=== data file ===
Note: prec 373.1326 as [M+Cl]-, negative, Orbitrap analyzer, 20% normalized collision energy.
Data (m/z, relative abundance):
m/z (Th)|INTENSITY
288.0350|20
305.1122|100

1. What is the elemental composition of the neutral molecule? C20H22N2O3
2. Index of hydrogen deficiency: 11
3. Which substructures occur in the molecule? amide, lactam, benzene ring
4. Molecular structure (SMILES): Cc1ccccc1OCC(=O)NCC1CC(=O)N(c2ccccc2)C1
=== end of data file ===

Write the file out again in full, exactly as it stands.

Note: prec 373.1326 as [M+Cl]-, negative, Orbitrap analyzer, 20% normalized collision energy.
Data (m/z, relative abundance):
m/z (Th)|INTENSITY
288.0350|20
305.1122|100

1. What is the elemental composition of the neutral molecule? C20H22N2O3
2. Index of hydrogen deficiency: 11
3. Which substructures occur in the molecule? amide, lactam, benzene ring
4. Molecular structure (SMILES): Cc1ccccc1OCC(=O)NCC1CC(=O)N(c2ccccc2)C1